Yesterday, of course, was the 50th anniversary of China's final conquest of Tibet. (Yes, I know, it's a rather inflammatory way of putting it, but I'm tired and can't be bothered to be diplomatic.) By "final" I mean the moment when China took over the land completely, with no pretense of granting autonomy or independence or human, social and religious rights. The real "final" conquest is still progressing, and the path that China intends to follow with respect to Tibet seems quite clear, to me at least.
In an editorial yesterday, the New York Times expressed the view (which I have heard and read elsewhere as well) that China is squandering its best opportunity to reach a reasonable agreement with Tibet and Tibetans by attacking His Holiness the Dalai Lama with intemperate and actually quite violent rhetoric. They say the Chinese government would like to see some stability in Tibet and passing up this opportunity will actually guarantee instability.
The Dalai Lama strongly castigated the Chinese government yesterday in his speech about the plight of Tibet today and the remembrance of the uprising 50 years ago. He accused the Chinese of creating a "hell on earth" for the Tibetans. There may be some good reasons why he decided to use such strong language, not the least of which is the growing restiveness of the Tibetan community. Fifty years is a long time to preach "autonomy" and forebearance in the face of naked repression.
But in spite of that, the Dalai Lama has not changed his basic approach. He is the Bodhisattva of Compassion. He's not likely to do an about-face.
However, the Chinese are materialists. They are not concerning themselves with the religious fervor and strong devotion of Tibetans for His Holiness. They're looking at the facts of the world as they present themselves, and as they can be manipulated.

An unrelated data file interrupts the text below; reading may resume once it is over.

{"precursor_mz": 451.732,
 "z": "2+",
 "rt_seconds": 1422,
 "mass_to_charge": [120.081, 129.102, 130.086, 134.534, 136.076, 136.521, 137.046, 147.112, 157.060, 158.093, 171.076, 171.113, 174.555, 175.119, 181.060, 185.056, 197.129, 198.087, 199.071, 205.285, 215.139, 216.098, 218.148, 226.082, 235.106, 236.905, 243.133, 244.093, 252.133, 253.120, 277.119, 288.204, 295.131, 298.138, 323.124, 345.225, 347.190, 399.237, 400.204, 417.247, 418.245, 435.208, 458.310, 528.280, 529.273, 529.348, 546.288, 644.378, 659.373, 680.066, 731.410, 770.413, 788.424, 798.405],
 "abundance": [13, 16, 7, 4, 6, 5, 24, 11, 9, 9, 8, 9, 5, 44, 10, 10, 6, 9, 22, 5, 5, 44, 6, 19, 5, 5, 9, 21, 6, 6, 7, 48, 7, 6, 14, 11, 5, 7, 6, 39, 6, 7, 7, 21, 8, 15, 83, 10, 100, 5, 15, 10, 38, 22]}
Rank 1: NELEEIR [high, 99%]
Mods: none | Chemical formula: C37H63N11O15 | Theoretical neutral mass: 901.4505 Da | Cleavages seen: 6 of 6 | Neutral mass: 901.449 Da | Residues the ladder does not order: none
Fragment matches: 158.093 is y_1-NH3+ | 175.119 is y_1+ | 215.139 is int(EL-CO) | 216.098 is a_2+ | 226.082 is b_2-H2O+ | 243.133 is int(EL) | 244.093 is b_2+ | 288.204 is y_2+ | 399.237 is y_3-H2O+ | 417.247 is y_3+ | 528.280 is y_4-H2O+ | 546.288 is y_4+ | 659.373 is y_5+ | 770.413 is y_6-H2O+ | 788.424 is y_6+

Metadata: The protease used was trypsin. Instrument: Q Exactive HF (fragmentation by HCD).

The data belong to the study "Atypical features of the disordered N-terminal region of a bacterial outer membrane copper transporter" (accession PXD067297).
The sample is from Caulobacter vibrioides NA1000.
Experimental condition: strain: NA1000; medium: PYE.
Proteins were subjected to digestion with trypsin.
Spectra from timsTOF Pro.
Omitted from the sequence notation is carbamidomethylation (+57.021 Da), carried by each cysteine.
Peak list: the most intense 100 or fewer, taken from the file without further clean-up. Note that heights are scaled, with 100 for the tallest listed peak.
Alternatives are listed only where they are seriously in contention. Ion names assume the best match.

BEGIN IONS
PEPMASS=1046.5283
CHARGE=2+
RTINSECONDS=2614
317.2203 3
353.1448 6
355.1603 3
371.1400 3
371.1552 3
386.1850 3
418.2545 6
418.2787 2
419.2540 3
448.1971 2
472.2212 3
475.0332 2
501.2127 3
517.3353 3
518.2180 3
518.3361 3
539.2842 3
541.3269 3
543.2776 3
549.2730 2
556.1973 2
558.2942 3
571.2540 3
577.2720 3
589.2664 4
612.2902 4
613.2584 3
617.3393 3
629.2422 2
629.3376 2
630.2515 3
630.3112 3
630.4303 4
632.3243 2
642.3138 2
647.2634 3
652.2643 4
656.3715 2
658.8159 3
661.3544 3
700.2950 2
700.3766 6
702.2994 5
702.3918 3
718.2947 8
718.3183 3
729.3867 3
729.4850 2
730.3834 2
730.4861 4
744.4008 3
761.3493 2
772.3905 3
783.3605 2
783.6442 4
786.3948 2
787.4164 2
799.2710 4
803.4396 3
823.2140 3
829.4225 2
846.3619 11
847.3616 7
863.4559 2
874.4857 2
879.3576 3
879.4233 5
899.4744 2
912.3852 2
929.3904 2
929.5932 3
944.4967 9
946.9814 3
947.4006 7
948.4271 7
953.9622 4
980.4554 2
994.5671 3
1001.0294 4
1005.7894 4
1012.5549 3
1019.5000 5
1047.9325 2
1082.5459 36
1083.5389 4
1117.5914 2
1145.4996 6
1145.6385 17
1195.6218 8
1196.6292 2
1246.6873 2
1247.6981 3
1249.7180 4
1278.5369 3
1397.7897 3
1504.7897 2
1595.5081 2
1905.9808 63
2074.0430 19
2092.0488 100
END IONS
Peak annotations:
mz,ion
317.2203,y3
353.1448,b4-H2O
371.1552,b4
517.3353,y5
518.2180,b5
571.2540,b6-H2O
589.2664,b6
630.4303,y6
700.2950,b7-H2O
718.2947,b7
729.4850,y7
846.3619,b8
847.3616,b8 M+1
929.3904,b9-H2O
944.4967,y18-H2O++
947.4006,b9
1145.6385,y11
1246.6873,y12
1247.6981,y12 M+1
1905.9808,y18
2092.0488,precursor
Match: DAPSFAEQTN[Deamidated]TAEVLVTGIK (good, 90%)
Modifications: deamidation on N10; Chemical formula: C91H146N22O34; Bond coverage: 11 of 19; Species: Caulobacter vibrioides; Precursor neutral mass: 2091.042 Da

The Dalai Lama represents the continuity of Tibetan autonomy and self-rule. When he dies, the next in line would have been the Panchen Lama. The Chinese kidnapped the boy His Holiness designated as the reincarnation of the previous Panchen Lama more than ten years ago. He has not been seen since. In other words, they have broken the line of succession (never mind elections and Tibetan parliaments or councils in exile or Tibet itself...these have authority, yes, but not exactly the same cachet as the Dalai Lama and the Panchen Lama...the people look to his Holiness for inspiration and guidance...)
When the Dalai Lama dies, the Tibetans will be truly bereft. If you think there is pressure from the government of China now against the "splittists" of Tibet, wait until His Holiness is gone. Even with a firmly-established reincarnation, there will be a hiatus of at least fifteen years, probably more like twenty. Which is more than enough time for the Chinese to bludgeon the Buddhists of Tibet.
The Chinese know this. It's what they're waiting for. All the more reason why the rest of the world needs to push back and talk back with some courage.
Meanwhile, let's not forget that the Dalai Lama did receive the Nobel Peace Prize. Here are a couple of quotes gleaned from Beliefnet:
Brute force, no matter how strongly applied, can never subdue the basic human desire for freedom and dignity. It is not enough, as communist systems have assumed, merely to provide people with food, shelter and clothing. Human nature needs to breathe the precious air of liberty.
We should not seek revenge on those who have committed crimes against us, or reply to their crimes with other crimes. We should reflect that by the law of karma, they are in danger of lowly and miserable lives to come, and that our duty to them, as to every being, is to help them to rise towards Nirvana, rather than let them sink to lower levels of rebirth.
The Dalai Lama From "The Pocket Dalai Lama," edited by Mary Craig, 2002. Reprinted by arrangement with Shambhala Publications, Boston.